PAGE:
where we require $I_\mathrm{MIT}\le I_\mathrm{IMT}$ to ensure that the model is defined for all values of the current; $I_\mathrm{MIT}=I_\mathrm{IMT}$ would be the case of zero hysteresis. For convenience, we define voltage thresholds, $V_\mathrm{IMT}=I_\mathrm{IMT}R_\mathrm{ins}$ and $V_\mathrm{MIT}=I_\mathrm{MIT}R_\mathrm{met}+V_\mathrm{met}$. Finally, we require $V_\mathrm{met}+I_{IMT}R_\mathrm{met}V_\mathrm{MIT}$ to ensure that the absolute resistance of the metallic state is lower than that of the insulating state wherever they are both defined.
\section{HyperFET Regimes}
When the PCR is attached in series with the source of the transistor, the total device satisfies the above equations with the additional matching $I=I_D=I_R$ and $V_\mathrm{GSi}=V_{GS}-V_R$ where $I$ is the current through the device and $V_{GS}$ is the voltage between HyperFET gate (the transistor gate) and the HyperFET source (the exterior node of the resistor). We can immediately solve for several regions of the HyperFET model. For this section, it is assumed that the transistor and PCR are scaled such that the hysteretic region is entirely contained within subthreshold, and above the leakage floor; these choices will be discussed in the next section.
\subsection{Leakage floor}
When the transistor is completely off, only the leakage term of \eqref{eq:transistor_iv} remains, and combines with the PCR off-state resistance, leading to
\begin{equation}
I=G_\mathrm{off}V_{DS},\quad G_\mathrm{off}^{-1}=R_\mathrm{ins}+1/G_\mathrm{leak}
\end{equation}
\subsection{Insulating (lower) branch of hysteretic region}
For the lower branch (in the region above the leakage floor), we plug $V_\mathrm{GSi}=V_\mathrm{GS}-IR_\mathrm{ins}$ into the transistor I-V \eqref{eq:transistor_iv}, and take the subthreshold limit: $\ln(1+e^x)\approx e^x$ for $-x \gg 1$.
\begin{equation}
\frac{I}{W}=nC_\mathrm{inv}v_{x_0}V_{th}\exp\left\{\frac{V_\mathrm{GS}-IR_\mathrm{ins}-V_\mathrm{T}}{nV_{th}}\right\}
\label{eq:insbranch_preW}
\end{equation}
This can be rearranged and solved in terms of the Lambert $\mathcal{W}$ function
\begin{equation}
I=\frac{nV_{th}}{R_\mathrm{ins}}\mathcal{W}\left[WC_\mathrm{inv}v_{x_0}R_\mathrm{ins}\exp\left\{\frac{V_\mathrm{GS}-V_\mathrm{T}}{nV_{th}}\right\}\right]
\label{eq:insbranch}
\end{equation}
\subsection{Metallic (upper) branch of the hysteretic region}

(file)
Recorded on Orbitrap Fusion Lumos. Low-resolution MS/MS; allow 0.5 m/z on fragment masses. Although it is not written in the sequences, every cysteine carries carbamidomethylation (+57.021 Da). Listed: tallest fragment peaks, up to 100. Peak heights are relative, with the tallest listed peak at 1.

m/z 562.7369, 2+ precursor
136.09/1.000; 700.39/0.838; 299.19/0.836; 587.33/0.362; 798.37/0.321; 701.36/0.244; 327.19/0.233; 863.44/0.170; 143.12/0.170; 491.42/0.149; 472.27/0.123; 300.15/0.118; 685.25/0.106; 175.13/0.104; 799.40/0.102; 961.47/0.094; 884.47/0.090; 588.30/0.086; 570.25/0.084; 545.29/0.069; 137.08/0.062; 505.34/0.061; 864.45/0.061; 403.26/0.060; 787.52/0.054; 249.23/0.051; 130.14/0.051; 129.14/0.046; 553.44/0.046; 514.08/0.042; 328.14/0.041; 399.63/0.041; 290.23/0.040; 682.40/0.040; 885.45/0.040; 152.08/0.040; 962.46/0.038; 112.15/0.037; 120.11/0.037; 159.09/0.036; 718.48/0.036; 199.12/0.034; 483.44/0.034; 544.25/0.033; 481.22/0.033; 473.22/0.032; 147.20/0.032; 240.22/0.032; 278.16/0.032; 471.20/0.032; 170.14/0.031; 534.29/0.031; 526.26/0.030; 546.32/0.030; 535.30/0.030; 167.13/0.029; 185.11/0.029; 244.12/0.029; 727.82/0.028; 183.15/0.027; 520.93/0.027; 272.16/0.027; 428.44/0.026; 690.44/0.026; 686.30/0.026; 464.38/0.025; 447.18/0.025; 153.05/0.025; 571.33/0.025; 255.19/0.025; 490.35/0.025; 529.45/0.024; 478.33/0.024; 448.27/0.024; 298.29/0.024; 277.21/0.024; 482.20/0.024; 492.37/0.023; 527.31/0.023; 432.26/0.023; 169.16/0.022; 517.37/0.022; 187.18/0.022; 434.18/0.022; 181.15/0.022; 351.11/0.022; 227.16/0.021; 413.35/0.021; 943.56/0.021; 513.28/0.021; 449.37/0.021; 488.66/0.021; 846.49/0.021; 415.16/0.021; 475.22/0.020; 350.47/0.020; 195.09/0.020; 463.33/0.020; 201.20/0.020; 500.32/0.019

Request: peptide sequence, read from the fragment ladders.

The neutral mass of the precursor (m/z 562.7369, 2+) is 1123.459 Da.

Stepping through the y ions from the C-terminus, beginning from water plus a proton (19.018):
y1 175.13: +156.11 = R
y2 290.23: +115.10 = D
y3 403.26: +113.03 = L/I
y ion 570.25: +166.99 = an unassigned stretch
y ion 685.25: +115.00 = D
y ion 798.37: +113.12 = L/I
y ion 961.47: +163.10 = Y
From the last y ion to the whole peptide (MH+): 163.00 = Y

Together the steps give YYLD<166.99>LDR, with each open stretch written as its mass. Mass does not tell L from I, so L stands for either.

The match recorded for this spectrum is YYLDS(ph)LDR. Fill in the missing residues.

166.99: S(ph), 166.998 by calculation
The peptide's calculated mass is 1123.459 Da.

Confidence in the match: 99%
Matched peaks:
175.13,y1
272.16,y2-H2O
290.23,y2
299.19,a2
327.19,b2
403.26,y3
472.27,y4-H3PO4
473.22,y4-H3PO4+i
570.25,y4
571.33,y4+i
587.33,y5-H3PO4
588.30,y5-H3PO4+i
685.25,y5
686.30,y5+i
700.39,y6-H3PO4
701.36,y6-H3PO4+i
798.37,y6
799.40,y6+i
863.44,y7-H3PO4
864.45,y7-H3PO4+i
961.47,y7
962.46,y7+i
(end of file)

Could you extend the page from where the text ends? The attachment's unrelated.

For the upper branch, we plug in $V_\mathrm{GSi}=V_\mathrm{GS}-V_\mathrm{met}-IR_\mathrm{met}$, and follow the same procedure to find
\begin{equation}
I=\frac{nV_{th}}{R_\mathrm{met}}\mathcal{W}\left[WC_\mathrm{met}v_{x_0}R_\mathrm{met}\exp\left\{\frac{V_\mathrm{GS}-V_\mathrm{met}-V_\mathrm{T}}{nV_{th}}\right\}\right]
\label{eq:metbranch}
\end{equation}
Note that if the metal-state resistance is small $IR_\mathrm{met}\ll nV_{th}$, we can approximate
\begin{equation}
\frac{I}{W}\approx nV_{th}C_\mathrm{met}v_{x_0}\exp\left\{\frac{V_\mathrm{GS}-V_\mathrm{met}-V_\mathrm{T}}{nV_{th}}\right\}
\end{equation}
\subsection{Voltage boundaries of the hysteretic region}
The leftmost point of the upper branch is defined by the minimum current below which no metallic-state solution can exist: $I=I_\mathrm{MIT}$. By \eqref{eq:PCR_iv}, $V_\mathrm{R}=V_\mathrm{MIT}$. Plugging this point into \eqref{eq:transistor_iv} and solving yields
\begin{equation}
V_\mathrm{left}-V_\mathrm{T}=V_\mathrm{MIT}+nV_{th}\ln\left[\exp\left\{\frac{I_\mathrm{MIT}}{nv_{x_0}WC_\mathrm{inv}V_{th}}\right\}-1\right]
\end{equation}
We have not yet made an assumption of subthreshold in the above equation, but if we do, we arrive at
\begin{equation}
V_\mathrm{left}-V_\mathrm{T}\approx V_\mathrm{MIT}-nV_{th}\ln\left[\frac{nv_{x_0}WC_\mathrm{inv}V_{th}}{I_\mathrm{MIT}}\right]
\label{eq:Vleft_sub}
\end{equation}
The rightmost point of the upper branch is defined by the maximum current beyond which no insulating state solution can exist: $I=I_\mathrm{IMT}$. By definition then, $V_\mathrm{R}=V_\mathrm{IMT}$. Plugging this point in
\begin{equation}
V_\mathrm{right}-V_\mathrm{T}=V_\mathrm{IMT}+nV_{th}\ln\left[\exp\left\{\frac{I_\mathrm{IMT}}{nv_{x_0}WC_\mathrm{inv}V_{th}}\right\}-1\right]